The Calista Corporation is calling it a frivolous lawsuit, but for Col. Wayne Don, it’s a way to cover legal expenses and keep shareholders from paying for an ongoing board battle that has ended up in the courts.
Last spring, the Calista Regional Native Corporation filed a lawsuit against its own former board chairman and current board member Col. Wayne Don. It has not yet gone to trial, but a countersuit has now been filed.
Last Thursday, attorney Sam Fortier filed a separate lawsuit against Calista’s insurance company for failing to insure his client, Col. Wayne Don. The policy is supposed to cover board members from legal liabilities involving the corporation.
“The complaint requests relief in the form of a declaratory judgement by the court that the insurance policy covers the lawsuit against Wayne,” wrote Fortier.
The suit claims that Don was doing his job as chairman when he called a special meeting to discuss Calista President and Chief Executive Officer Andrew Guy’s handling of complaints about alleged sexual harassment and corruption on the part of George Owletuk, Calista officer and friend of the CEO.
Fortier says that Don was protecting the corporation from possible liability, adding that Don also acted as a whistleblower when he called the meeting which led to Don being asked to resign from the board.
“There are exclusions like there are in every insurance policy,” explained Fortier, “but there’s an exception to the exclusion that protects whistleblowers that get sued. Here, Wayne was clearly a whistleblower. He was blowing the whistle on what appeared to be a cover-up of an attempted fraud by Mr. Owletuk against Calista.”
Calista Communications Manager Thom Leonard issued a statement Sunday saying that Calista does not believe Wayne Don is a whistleblower. The statement says: "Calista continues to deny these frivolous allegations, and looks forward to a positive resolution with Wayne Don.”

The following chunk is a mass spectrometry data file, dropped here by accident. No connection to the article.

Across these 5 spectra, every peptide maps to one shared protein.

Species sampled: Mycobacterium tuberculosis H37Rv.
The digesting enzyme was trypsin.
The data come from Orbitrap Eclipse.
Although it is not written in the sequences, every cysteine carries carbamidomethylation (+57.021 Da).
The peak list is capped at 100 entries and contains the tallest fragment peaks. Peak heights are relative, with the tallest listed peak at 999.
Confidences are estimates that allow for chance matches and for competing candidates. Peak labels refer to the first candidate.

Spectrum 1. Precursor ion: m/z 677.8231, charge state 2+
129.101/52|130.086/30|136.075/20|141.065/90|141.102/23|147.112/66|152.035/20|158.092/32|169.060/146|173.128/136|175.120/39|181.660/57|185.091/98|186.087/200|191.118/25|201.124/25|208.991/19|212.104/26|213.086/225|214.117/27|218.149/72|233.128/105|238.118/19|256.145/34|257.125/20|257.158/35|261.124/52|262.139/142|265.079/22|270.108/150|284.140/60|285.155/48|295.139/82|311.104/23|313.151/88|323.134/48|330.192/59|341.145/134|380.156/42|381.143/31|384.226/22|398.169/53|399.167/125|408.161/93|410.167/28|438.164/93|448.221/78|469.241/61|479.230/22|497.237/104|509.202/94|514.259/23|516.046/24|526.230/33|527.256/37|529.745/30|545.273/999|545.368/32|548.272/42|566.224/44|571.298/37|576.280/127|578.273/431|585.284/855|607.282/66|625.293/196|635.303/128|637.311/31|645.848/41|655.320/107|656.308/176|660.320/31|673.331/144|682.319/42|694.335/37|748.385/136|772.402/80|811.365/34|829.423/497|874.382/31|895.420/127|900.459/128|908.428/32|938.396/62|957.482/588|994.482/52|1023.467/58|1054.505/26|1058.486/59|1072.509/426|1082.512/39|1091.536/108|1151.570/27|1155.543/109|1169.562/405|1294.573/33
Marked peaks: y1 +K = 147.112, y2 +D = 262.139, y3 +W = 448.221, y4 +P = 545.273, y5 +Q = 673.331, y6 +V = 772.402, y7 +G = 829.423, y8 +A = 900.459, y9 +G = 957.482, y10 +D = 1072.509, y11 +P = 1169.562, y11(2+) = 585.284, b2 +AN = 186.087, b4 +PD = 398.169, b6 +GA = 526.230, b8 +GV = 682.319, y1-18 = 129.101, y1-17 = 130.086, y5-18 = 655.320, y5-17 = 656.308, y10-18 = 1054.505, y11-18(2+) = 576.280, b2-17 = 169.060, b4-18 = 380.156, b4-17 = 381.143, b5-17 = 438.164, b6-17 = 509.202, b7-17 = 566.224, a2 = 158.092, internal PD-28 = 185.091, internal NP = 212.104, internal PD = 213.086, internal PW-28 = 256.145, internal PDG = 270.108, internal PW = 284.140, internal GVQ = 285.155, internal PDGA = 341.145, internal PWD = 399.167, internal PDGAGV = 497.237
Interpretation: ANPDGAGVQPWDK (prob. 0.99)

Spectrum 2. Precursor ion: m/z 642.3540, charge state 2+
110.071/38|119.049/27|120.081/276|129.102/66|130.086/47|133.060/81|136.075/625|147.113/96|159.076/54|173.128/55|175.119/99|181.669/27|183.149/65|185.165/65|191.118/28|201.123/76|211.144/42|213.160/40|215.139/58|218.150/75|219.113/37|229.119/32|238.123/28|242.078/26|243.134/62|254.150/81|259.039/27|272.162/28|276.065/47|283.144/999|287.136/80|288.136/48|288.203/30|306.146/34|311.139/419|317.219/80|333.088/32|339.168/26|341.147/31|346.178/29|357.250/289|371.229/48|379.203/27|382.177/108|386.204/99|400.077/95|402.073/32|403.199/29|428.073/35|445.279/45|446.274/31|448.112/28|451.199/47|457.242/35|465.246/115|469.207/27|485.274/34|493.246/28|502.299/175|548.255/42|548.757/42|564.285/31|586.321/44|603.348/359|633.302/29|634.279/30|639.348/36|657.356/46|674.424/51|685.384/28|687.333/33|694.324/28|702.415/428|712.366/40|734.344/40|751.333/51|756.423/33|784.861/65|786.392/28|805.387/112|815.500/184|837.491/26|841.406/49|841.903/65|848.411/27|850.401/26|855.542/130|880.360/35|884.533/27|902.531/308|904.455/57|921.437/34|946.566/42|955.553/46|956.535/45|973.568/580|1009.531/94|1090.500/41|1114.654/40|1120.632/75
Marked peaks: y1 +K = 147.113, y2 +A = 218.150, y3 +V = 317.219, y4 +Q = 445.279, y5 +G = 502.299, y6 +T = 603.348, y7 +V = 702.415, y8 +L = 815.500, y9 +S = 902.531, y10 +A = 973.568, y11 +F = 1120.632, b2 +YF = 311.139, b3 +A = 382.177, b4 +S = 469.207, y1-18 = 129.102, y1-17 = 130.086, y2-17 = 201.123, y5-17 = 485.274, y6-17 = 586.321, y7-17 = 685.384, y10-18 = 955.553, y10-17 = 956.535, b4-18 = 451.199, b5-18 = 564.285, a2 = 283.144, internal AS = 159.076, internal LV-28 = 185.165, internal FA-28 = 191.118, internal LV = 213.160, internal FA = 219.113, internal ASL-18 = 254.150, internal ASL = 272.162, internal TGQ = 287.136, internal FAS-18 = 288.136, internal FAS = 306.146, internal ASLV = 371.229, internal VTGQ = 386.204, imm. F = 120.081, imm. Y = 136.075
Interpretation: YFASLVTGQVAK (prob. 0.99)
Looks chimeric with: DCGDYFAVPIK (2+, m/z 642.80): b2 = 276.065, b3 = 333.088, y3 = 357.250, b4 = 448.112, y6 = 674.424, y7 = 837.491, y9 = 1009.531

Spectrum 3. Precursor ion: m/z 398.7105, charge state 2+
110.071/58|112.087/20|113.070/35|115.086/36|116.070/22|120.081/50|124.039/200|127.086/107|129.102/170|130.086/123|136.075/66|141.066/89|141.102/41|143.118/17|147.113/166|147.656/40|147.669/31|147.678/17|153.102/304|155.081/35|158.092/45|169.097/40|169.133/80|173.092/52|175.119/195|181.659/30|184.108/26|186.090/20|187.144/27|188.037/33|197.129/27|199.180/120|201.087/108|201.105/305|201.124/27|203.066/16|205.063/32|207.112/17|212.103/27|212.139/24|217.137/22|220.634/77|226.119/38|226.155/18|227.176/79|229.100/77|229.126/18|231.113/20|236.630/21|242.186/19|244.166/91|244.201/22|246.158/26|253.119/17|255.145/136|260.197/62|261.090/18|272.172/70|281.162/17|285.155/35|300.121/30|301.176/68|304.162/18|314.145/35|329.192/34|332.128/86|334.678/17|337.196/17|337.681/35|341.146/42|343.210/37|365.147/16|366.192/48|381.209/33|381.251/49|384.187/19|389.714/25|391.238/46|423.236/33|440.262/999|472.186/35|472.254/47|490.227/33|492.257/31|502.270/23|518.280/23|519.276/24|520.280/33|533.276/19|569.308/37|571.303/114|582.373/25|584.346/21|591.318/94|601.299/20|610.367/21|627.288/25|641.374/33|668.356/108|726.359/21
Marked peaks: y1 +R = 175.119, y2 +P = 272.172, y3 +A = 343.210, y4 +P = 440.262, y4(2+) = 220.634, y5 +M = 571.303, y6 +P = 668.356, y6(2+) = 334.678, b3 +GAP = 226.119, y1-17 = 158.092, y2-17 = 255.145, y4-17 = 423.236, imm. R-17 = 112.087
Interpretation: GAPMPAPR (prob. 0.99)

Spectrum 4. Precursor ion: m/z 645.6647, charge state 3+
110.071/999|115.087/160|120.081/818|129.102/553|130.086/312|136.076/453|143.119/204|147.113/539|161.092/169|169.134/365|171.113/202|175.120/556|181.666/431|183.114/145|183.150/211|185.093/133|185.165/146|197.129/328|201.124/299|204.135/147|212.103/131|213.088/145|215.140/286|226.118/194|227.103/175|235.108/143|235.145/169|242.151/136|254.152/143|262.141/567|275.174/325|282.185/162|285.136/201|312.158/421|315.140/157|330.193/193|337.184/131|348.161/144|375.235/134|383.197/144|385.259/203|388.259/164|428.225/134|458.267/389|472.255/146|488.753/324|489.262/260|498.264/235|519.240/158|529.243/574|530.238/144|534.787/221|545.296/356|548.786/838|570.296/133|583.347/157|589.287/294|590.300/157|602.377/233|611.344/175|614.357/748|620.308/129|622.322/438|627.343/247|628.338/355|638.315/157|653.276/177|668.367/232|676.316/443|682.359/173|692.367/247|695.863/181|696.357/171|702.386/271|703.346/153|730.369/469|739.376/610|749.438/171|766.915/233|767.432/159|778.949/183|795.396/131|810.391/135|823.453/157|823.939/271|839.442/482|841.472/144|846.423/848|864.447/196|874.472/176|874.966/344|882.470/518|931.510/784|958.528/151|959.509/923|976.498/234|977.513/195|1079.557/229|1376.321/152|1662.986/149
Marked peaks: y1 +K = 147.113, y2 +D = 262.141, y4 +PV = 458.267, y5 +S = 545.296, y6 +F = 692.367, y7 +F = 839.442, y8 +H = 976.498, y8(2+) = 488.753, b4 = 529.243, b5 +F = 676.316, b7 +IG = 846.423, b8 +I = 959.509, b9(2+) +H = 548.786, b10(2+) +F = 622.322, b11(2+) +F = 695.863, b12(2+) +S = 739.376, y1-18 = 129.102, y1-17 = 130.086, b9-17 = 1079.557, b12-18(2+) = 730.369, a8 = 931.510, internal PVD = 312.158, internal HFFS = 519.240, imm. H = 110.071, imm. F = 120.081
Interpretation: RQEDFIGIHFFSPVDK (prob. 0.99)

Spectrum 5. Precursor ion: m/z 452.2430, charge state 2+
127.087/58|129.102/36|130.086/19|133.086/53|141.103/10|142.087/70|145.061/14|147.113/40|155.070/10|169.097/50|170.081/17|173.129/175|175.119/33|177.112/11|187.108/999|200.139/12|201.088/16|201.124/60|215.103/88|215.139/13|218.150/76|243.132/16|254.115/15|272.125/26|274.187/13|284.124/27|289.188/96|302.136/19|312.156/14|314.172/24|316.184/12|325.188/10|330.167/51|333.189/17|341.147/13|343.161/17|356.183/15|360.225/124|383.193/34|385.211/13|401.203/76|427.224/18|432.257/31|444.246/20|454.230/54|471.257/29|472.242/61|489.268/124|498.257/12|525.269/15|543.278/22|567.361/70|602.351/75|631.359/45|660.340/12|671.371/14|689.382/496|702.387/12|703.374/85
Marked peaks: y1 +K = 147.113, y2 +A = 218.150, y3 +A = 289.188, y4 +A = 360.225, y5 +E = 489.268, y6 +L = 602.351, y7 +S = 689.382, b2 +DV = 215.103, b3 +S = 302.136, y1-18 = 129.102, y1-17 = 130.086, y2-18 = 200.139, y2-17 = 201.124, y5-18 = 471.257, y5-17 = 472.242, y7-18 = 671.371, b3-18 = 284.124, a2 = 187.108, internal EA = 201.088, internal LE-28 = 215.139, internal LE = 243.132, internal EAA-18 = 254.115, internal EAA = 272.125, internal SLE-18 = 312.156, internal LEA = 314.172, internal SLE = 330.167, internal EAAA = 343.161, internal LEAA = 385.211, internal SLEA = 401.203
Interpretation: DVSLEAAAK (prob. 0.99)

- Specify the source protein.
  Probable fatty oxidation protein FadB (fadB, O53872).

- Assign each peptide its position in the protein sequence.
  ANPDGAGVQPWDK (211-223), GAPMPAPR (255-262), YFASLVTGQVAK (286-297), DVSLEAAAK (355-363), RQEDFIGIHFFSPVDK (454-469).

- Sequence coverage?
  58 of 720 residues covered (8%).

The Native corporation initially filed suit against three people: Don, his attorney, and one of Don’s supporters, a former board member of Calista. Later, that third defendant was dropped from the suit, leaving Don and his lawyer, Sam Fortier. Then, more recently, the corporation moved to drop its charges against Fortier. Superior Court Judge Andrew Guidi agreed to dismiss those charges with prejudice. That means Calista needs to pay expenses incurred by Fortier. The question is how much?
“I think it’s somewhere in the order of $80,000,” said Fortier, who says that the issue is complicated because it is not just the money he spent to pay an attorney. “What we are asking for is the amount of time that the case has taken for me, as well as the amount of time my lawyers had to spend on the case as relating to what I could have done for Wayne or for anybody else.”
Calista’s attorneys have not yet responded to Fortier’s claims.
Calista's original suit asked for an injunction to stop board member Don, his attorney, and a former board member from criticizing the corporation during a board election. The three were also accused of conducting an illegal proxy campaign to swing the board election.
Superior Court Judge Guidi threw the injunction out, saying that there was no evidence of an illegal proxy battle, and that the statements made by Don were protected under the First Amendment. The judge also added that the former chairman had a right to defend his reputation.
Calista Attorney Walter Featherly disagrees with that decision. He says that Calista’s attorneys plan to appeal the judge’s First Amendment rulings after the trial, now expected next year.